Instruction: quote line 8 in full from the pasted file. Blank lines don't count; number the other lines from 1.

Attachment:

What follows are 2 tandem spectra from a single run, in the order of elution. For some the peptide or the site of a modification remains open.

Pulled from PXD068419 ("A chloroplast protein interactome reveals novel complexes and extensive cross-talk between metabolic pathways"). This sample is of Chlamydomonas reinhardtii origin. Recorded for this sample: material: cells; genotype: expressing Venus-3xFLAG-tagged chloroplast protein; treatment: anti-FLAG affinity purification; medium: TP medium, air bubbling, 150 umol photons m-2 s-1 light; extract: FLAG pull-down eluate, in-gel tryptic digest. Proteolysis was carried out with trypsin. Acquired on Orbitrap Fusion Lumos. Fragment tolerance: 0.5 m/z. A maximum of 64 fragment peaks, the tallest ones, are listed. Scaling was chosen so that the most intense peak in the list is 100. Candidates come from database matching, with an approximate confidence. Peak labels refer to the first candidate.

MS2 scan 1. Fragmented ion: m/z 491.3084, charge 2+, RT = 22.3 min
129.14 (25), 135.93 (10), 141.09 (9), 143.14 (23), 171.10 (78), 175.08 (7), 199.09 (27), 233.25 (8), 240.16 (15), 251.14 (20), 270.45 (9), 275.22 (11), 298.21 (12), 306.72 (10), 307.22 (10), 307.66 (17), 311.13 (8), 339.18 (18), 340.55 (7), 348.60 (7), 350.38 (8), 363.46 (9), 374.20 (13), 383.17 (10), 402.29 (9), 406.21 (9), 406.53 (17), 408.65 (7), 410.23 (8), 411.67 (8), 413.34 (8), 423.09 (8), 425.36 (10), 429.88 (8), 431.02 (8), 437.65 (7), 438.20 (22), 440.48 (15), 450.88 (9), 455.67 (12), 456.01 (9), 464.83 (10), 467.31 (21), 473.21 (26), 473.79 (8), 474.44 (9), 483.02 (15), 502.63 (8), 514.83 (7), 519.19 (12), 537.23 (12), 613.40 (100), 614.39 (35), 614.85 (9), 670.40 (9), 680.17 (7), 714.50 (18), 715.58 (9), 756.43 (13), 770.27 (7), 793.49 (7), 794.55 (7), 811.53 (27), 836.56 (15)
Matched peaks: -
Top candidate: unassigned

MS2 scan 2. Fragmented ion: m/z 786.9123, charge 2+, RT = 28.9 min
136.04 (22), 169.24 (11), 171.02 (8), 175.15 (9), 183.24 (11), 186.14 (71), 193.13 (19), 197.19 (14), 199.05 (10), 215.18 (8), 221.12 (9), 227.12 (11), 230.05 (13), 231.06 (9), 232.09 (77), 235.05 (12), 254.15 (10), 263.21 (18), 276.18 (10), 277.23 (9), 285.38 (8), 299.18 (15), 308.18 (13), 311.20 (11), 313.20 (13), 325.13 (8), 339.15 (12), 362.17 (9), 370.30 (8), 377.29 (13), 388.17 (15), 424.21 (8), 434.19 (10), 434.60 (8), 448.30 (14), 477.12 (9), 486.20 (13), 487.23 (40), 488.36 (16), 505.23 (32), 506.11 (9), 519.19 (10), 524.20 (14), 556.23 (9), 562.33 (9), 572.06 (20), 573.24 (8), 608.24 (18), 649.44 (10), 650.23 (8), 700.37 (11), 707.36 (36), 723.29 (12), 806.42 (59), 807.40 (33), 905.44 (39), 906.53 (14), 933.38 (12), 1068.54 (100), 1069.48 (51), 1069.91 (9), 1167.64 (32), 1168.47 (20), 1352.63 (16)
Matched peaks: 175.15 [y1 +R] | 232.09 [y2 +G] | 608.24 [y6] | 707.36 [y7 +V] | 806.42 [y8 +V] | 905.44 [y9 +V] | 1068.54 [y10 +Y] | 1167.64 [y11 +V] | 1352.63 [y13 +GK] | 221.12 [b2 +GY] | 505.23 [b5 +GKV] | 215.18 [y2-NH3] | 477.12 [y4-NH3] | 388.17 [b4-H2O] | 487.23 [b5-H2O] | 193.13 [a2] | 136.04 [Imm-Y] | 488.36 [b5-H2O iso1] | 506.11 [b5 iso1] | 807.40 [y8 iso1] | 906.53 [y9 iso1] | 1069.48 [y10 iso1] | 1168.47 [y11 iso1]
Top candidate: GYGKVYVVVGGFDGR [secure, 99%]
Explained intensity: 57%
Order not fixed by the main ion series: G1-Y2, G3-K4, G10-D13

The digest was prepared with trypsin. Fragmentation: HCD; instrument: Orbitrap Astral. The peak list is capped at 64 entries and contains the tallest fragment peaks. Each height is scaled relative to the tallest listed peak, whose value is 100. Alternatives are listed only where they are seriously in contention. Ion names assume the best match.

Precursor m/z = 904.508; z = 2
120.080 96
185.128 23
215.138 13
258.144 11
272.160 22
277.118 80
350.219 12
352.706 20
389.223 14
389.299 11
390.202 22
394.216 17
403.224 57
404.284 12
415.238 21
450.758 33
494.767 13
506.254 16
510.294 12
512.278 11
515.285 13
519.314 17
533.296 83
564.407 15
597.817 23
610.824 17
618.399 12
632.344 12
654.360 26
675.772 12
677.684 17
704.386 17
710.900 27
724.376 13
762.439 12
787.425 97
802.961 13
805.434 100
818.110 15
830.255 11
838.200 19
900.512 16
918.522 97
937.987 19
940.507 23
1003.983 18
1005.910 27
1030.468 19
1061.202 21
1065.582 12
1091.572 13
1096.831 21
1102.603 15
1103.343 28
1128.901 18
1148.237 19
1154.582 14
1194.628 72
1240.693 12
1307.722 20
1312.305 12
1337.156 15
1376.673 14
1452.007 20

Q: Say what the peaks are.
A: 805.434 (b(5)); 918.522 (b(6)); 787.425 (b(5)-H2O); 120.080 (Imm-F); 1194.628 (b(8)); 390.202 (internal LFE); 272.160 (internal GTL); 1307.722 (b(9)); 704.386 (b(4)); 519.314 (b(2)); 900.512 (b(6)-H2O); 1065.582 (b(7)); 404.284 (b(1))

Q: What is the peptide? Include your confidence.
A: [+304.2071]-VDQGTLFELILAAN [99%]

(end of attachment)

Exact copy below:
136.04 (22), 169.24 (11), 171.02 (8), 175.15 (9), 183.24 (11), 186.14 (71), 193.13 (19), 197.19 (14), 199.05 (10), 215.18 (8), 221.12 (9), 227.12 (11), 230.05 (13), 231.06 (9), 232.09 (77), 235.05 (12), 254.15 (10), 263.21 (18), 276.18 (10), 277.23 (9), 285.38 (8), 299.18 (15), 308.18 (13), 311.20 (11), 313.20 (13), 325.13 (8), 339.15 (12), 362.17 (9), 370.30 (8), 377.29 (13), 388.17 (15), 424.21 (8), 434.19 (10), 434.60 (8), 448.30 (14), 477.12 (9), 486.20 (13), 487.23 (40), 488.36 (16), 505.23 (32), 506.11 (9), 519.19 (10), 524.20 (14), 556.23 (9), 562.33 (9), 572.06 (20), 573.24 (8), 608.24 (18), 649.44 (10), 650.23 (8), 700.37 (11), 707.36 (36), 723.29 (12), 806.42 (59), 807.40 (33), 905.44 (39), 906.53 (14), 933.38 (12), 1068.54 (100), 1069.48 (51), 1069.91 (9), 1167.64 (32), 1168.47 (20), 1352.63 (16)